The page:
Andreas Vesalius (1514-1564). De humani corporis fabrica libri septum. Basel: Johannes Oporinus, 1543.
Vesalius’ De humani corporis fabrica is a monumental work, notable for its departure from medical tradition, as well as its impressive woodcuts. As a student and young anatomist, Vesalius conducted numerous dissections. In doing so, he discovered that the second-century Greek physician, Galen—the absolute medical authority in Vesalius’ time—had made mistakes. Vesalius sought to correct these errors in the Fabrica, as well as demonstrate the value of dissection and first-hand observation in medicine.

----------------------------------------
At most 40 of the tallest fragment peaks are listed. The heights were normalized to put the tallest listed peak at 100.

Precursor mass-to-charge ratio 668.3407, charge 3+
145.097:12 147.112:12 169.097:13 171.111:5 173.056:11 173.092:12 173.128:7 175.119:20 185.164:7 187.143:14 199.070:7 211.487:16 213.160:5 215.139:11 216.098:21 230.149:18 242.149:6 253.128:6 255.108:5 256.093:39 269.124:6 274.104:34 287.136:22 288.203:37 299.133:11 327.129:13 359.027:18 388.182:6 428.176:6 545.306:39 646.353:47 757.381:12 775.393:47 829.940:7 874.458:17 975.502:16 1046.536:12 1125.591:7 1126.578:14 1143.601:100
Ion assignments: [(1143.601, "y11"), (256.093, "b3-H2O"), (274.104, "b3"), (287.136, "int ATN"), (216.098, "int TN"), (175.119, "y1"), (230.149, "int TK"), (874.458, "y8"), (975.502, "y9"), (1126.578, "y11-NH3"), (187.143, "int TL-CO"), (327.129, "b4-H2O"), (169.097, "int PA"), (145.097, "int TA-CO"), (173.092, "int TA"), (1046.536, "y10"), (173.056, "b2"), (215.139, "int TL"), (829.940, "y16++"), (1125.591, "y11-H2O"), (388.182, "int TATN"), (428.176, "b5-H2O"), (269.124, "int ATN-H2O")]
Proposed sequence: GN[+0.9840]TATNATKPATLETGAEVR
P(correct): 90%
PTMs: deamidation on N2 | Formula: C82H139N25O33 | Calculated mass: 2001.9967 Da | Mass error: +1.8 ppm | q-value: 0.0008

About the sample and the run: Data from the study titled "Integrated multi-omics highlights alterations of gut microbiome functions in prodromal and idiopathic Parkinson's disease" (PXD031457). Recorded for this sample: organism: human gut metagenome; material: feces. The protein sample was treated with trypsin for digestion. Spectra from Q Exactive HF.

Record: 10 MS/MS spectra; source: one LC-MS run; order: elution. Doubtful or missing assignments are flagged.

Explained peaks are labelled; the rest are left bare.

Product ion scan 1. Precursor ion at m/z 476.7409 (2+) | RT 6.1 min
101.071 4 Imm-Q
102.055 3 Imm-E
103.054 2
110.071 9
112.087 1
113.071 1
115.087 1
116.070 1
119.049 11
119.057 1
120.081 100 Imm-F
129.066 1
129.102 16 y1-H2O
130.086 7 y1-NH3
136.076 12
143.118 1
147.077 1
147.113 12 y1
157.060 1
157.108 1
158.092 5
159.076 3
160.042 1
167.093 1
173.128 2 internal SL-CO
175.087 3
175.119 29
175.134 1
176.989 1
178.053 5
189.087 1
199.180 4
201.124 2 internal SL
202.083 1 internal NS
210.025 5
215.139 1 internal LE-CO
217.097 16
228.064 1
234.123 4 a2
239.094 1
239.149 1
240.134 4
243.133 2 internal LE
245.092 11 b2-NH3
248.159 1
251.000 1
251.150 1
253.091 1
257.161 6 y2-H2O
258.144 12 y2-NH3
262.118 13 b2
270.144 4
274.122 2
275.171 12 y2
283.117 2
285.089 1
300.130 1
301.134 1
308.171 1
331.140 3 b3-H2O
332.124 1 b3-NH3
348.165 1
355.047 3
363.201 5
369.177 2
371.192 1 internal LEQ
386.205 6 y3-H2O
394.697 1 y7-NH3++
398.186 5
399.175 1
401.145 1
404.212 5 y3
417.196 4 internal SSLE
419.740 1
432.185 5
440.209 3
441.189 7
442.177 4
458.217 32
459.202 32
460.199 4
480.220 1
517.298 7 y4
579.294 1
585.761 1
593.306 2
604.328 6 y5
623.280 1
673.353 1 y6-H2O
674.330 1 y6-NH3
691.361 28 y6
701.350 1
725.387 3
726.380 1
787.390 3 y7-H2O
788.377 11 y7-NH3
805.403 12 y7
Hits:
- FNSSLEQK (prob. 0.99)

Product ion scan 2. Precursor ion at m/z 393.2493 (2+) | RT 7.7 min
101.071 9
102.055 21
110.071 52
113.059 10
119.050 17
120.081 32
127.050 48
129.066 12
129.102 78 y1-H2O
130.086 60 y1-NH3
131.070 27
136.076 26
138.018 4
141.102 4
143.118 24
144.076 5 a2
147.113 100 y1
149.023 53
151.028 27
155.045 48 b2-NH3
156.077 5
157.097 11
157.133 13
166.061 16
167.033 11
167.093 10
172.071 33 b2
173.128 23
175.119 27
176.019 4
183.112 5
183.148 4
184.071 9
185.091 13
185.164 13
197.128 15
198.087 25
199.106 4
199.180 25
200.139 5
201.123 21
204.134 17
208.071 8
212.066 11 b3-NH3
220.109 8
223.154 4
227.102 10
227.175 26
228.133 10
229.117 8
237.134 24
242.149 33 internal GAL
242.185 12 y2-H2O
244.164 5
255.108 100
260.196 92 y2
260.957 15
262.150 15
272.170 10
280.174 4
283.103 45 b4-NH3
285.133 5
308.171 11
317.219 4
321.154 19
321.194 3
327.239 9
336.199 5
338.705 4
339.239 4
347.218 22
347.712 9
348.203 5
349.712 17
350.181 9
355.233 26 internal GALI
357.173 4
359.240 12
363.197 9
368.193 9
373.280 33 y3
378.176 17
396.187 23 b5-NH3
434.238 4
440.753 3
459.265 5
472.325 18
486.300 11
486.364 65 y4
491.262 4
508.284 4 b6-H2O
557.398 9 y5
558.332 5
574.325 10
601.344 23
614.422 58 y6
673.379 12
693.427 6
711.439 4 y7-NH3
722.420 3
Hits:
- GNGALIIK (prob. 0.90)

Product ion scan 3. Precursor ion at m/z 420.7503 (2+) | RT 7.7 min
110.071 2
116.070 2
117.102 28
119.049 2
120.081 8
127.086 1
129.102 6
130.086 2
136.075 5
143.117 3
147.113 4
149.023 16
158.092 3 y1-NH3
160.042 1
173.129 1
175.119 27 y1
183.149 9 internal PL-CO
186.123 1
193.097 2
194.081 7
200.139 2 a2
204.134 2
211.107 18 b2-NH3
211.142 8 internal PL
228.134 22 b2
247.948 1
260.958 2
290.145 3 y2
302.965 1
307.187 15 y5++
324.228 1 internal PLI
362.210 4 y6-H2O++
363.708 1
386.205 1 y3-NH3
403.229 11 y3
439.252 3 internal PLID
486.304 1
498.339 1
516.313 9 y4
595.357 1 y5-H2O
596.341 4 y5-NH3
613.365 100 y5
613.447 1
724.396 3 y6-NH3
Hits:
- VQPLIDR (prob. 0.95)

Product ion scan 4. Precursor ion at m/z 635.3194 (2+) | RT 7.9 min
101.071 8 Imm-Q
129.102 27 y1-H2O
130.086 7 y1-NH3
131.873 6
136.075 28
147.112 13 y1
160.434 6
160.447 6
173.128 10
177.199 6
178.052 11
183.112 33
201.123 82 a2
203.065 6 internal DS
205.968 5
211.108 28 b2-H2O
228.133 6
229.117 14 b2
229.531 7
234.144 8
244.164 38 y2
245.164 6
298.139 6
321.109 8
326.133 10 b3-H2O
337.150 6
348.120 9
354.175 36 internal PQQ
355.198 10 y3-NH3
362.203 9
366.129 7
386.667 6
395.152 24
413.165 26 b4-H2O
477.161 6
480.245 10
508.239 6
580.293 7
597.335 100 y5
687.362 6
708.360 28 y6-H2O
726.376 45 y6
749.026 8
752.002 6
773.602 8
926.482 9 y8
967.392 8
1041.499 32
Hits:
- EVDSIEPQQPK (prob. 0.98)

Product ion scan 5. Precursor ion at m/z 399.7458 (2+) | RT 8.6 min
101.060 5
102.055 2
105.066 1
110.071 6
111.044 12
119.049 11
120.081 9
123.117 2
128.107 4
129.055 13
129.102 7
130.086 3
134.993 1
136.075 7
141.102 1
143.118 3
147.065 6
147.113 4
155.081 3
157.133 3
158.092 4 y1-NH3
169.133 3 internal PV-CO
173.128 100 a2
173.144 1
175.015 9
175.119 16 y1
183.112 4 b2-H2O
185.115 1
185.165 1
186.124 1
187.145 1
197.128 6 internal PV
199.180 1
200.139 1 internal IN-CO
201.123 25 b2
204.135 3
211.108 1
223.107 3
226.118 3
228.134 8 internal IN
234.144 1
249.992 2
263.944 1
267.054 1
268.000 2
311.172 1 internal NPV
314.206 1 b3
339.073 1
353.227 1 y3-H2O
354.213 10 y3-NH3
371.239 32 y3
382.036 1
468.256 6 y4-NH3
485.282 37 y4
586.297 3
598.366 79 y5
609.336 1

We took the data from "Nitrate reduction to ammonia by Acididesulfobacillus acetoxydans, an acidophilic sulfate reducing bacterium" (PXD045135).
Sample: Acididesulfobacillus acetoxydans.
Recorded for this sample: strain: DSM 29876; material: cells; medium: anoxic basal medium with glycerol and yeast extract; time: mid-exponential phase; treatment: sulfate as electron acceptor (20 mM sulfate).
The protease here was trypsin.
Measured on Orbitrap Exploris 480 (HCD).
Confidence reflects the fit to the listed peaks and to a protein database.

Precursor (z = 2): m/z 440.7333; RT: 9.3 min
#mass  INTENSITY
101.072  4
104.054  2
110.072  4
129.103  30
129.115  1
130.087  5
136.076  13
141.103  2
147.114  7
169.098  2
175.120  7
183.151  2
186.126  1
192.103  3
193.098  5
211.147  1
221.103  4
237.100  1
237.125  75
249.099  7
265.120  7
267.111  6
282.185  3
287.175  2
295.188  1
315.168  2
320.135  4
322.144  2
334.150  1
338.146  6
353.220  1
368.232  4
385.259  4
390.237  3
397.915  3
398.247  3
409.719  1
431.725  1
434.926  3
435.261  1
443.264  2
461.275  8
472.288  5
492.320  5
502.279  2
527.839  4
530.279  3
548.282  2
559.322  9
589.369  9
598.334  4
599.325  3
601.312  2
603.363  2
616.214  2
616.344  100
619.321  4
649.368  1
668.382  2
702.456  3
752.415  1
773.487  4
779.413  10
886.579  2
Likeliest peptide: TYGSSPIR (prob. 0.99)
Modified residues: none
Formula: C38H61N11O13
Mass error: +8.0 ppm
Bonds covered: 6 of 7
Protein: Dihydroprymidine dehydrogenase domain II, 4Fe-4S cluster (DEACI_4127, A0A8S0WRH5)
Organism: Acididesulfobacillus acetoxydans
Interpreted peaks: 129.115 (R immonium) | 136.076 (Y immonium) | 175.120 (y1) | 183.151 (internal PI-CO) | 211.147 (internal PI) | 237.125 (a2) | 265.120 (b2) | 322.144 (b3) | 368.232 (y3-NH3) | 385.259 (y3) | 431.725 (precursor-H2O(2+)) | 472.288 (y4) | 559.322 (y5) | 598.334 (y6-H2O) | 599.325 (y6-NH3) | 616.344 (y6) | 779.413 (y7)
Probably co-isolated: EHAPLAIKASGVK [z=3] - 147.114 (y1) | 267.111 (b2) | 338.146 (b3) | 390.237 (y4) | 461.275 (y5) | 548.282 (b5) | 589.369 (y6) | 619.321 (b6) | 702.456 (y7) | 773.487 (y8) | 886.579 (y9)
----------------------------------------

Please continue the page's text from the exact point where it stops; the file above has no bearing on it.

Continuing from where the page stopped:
The volume includes over 200 images, depicting the smallest bones up to full figure views of human skeletons and musculature. In this skeletal figure, two ossicles of the ear, the hyoid bone, and another skull rest on the sarcophagus next to the skeleton.